The first super typhoon of the season, Neoguri, continues to threaten lives and property in southern Japan. Neoguri’s center of circulation is now southwest of Kyushu, and it has weakened from “Very Strong” to a “Strong” typhoon (JMA).
Neoguri intensified into a super typhoon early on July 7, 2014 with winds peaking at 250 km/h (155 mph) before the typhoon began to weaken. Neoguri slammed parts of the Ryukyu Islands with wind gusting over 195 km/h (120 mph) on July 8, 2014. At least 10 people have been injured by the storm across Okinawa, where nearly 600 000 were advised to evacuate prior to the cyclone's arrival. At this time, two deaths are reported. 105 000 homes have lost power across Okinawa across the prefecture.
Maximum sustained winds of 190 km/h (118.6 mph) were recorded at Tokashiki Island, according to the Japan Meteorological Agency. Peak winds at Kadena AB in Okinawa reached 162 km/h (101 mph). Waves reached heights of up to 14 m (46 feet).
Typhoon Neoguri captured by astronaut Reid Wiseman aboard International Space Station late on July 8, 2014. (Credit: Astro_Reid/ISS)
Neoguri continues to pass through an area of warm sea surface temperature (30 - 31°C) and low vertical wind shear, however, dry air wrapped into the cyclone continues to weaken the system. Visible satellite imagery shows that Neoguri lost it's eye. According to JMA, the system is moving at speed of 25 km/h (15,5 mph) in northwestward direction. The central minimum pressure is 965 hPa. Maximum sustained winds are 120 km/h (75 mph) with gust up to 175 km/h (109 mph).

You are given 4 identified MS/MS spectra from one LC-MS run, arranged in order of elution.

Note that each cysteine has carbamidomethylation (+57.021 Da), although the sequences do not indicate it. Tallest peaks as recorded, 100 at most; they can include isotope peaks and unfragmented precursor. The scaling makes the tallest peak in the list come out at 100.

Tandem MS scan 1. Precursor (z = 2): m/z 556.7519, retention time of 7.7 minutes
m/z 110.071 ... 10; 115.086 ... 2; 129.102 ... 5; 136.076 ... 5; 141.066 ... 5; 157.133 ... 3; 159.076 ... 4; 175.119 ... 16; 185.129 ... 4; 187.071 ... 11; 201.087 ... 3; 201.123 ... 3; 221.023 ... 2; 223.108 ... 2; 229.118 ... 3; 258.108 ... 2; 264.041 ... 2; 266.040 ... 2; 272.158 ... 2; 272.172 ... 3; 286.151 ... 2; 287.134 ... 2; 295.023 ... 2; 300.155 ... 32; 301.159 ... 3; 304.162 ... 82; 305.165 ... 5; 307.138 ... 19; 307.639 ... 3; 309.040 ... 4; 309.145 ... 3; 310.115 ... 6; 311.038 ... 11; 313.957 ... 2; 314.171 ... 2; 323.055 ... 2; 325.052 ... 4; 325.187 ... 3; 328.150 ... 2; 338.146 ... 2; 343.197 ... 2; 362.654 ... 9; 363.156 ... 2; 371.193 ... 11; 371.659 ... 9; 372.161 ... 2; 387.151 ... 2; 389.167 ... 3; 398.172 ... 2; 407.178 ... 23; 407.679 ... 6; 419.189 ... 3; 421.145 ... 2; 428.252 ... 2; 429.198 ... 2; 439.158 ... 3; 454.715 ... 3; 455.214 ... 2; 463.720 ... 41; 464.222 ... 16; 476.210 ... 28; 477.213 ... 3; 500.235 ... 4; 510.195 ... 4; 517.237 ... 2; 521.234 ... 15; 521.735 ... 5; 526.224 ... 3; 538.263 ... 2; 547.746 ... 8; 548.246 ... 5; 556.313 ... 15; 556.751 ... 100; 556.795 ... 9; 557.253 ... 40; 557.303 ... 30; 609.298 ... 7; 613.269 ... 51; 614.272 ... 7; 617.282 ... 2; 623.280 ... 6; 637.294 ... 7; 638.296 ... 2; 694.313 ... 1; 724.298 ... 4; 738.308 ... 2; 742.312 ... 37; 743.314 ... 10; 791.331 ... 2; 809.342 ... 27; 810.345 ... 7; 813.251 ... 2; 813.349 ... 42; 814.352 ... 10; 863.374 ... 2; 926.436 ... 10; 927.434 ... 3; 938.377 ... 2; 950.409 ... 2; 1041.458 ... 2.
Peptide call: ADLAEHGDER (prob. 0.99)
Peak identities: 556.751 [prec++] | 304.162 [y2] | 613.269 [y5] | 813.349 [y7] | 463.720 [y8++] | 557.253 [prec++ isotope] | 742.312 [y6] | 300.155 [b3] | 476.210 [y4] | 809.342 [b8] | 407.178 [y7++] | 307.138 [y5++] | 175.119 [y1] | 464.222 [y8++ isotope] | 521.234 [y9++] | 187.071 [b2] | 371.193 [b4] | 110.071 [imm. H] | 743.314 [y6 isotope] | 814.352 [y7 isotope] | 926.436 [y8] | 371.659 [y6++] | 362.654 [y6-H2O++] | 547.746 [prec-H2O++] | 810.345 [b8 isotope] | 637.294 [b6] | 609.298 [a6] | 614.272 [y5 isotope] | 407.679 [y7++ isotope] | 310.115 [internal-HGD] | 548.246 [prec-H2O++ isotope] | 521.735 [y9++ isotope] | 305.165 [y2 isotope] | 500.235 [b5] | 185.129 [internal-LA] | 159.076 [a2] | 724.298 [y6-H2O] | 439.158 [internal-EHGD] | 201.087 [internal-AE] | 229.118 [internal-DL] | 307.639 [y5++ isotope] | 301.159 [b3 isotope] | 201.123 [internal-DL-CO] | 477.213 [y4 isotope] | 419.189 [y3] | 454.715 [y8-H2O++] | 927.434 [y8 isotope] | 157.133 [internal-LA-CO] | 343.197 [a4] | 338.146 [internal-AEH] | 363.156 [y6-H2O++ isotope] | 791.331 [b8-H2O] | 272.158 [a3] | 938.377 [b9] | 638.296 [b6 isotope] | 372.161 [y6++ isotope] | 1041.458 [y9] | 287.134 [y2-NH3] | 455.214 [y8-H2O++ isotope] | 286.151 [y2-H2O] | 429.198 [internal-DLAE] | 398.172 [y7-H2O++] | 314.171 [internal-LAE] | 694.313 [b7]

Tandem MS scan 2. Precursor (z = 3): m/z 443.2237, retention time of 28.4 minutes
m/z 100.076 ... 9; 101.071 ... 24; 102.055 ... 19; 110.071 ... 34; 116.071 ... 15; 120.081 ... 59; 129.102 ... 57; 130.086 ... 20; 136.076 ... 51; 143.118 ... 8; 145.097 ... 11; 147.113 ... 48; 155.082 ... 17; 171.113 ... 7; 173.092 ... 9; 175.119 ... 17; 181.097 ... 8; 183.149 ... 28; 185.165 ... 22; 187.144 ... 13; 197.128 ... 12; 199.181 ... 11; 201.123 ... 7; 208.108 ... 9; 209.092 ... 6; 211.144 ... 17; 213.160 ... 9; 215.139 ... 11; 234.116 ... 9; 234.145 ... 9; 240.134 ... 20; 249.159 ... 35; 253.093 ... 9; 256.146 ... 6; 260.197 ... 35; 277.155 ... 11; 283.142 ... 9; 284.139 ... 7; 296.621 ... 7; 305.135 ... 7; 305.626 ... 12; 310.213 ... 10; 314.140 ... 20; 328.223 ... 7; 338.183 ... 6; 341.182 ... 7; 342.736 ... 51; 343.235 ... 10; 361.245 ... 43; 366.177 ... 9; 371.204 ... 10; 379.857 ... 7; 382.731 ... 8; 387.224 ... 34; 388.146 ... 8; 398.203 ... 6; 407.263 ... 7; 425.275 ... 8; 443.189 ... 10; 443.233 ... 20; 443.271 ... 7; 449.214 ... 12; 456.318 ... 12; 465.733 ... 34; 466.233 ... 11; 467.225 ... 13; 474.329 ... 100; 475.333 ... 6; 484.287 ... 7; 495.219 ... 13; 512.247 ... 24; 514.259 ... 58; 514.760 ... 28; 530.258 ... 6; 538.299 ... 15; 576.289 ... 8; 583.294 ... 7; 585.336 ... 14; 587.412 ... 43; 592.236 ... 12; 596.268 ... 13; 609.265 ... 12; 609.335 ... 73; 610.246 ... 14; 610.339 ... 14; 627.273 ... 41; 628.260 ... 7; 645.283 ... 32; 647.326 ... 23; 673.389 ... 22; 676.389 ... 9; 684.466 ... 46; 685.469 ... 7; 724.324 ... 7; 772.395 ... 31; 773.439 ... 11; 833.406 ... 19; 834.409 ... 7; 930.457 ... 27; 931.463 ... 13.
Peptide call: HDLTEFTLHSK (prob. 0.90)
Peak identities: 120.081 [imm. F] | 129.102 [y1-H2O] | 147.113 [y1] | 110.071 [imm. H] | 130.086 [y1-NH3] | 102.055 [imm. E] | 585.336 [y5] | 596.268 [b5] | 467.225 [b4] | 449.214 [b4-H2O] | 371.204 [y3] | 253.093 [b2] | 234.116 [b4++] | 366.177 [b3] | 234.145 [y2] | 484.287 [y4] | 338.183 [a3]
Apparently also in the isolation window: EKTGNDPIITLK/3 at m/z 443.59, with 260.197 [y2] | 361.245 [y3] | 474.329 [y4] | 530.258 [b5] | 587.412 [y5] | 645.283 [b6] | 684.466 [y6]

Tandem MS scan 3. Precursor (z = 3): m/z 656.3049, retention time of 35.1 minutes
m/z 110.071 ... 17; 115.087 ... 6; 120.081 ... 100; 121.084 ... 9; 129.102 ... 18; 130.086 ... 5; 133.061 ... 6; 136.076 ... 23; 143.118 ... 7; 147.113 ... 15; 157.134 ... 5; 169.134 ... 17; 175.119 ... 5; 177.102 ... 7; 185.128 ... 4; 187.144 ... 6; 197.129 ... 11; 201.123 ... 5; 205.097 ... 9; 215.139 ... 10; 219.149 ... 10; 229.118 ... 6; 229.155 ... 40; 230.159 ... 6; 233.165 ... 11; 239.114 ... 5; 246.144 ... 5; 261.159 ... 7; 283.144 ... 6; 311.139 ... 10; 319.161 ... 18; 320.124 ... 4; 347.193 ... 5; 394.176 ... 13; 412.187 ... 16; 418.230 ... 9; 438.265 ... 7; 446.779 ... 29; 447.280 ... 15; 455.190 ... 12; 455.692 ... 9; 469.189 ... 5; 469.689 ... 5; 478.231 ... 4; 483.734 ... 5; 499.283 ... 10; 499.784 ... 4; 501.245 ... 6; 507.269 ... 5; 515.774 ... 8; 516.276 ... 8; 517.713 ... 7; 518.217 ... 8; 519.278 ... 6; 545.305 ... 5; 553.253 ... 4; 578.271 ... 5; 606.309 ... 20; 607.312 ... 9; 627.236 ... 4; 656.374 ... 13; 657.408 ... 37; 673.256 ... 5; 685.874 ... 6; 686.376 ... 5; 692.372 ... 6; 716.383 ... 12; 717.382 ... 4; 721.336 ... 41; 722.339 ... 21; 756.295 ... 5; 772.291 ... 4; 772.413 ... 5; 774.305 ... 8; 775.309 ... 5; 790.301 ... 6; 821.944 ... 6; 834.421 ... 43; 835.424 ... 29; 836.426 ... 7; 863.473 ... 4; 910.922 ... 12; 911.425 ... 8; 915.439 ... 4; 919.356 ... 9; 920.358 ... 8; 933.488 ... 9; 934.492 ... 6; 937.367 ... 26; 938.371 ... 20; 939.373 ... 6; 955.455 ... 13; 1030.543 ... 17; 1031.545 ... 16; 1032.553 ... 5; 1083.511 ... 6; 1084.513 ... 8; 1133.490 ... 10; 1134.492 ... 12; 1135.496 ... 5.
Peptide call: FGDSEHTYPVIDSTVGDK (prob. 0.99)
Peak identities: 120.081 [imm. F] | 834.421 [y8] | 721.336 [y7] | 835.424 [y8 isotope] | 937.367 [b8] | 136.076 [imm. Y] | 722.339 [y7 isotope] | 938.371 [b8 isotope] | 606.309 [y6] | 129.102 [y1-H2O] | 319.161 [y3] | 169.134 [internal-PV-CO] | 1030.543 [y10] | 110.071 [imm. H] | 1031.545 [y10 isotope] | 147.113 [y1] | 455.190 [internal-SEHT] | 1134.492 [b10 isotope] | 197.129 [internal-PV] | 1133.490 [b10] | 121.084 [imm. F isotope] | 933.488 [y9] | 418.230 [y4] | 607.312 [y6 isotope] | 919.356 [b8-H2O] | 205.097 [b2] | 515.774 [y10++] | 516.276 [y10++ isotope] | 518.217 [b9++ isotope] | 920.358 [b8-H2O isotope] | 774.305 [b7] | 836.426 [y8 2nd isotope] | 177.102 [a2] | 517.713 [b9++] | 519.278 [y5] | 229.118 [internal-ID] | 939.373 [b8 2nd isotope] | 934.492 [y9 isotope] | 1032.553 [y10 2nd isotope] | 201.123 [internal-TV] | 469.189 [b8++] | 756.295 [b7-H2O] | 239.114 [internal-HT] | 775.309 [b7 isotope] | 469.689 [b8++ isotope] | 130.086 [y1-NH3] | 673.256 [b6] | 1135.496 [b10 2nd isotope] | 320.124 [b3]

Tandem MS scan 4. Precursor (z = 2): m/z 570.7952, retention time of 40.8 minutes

MT SAT visible image of Typhoon Neoguri taken at 04:01 UTC on July 9, 2014. (Credit: NOAA/JTWC)
MTSAT IR satellite image of Western Pacific area taken at 03:30 UTC on July 9, 2014. (Credit: NOAA/UW_CIMSS)
According to JTWC's forecast, Typhoon Neoguri will turn to the east and make landfall in southern Kyushu slightly after 00:00 UTC on July 10, 2014 as a minimal typhoon or possible strong tropical storm. The worst impact is expected around western and southern parts of Kyushu. All coastal communities along the southern and eastern coast of mainland Japan will experience an increase in water levels and extremely rough surf. Torrential rain from Neoguri will generate major flooding and mudslides across parts of Honshu, Shikoku and Kyushu and also across the island of Hokkaido.
Typhoon Neoguri forecast track by JTWC (Credit: JTWC)
- Storm-Centered Infrared (MTSAT2; NOAA/SSD)
- Storm-Centered Infrared (Aviation Color Enhancement) (MTSAT2; NOAA/SSD)
- Storm-Centered Water Vapor (MTSAT2; NOAA/SSD)
- Storm-Centered Visible (MTSAT2; NOAA/SSD)
- Storm-Centered Visible (Colorized) (MTSAT2; NOAA/SSD)
- Storm-Centered Infrared (MTSAT2; CIMSS)
- Storm-Centered Enhanced Infrared (MTSAT2; CIMSS)
- Storm-Centered Water Vapor (MTSAT2; CIMSS)
- Storm-Centered Visible (MTSAT2; CIMSS)
- Tropical West Pacific Infrared (MTSAT2; NOAA)
- Tropical West Pacific Enhanced Infrared (MTSAT2; NOAA)
- Tropical West Pacific Water Vapor (MTSAT2; NOAA)
- Tropical West Pacific Visible (MTSAT2; NOAA)
Featured image: The Suomi NPP satellite's VIIRS instrument captured Typhoon Neoguri around 04:40 UTC on July 8, 2014. (Credit: NOAA/VIIRS)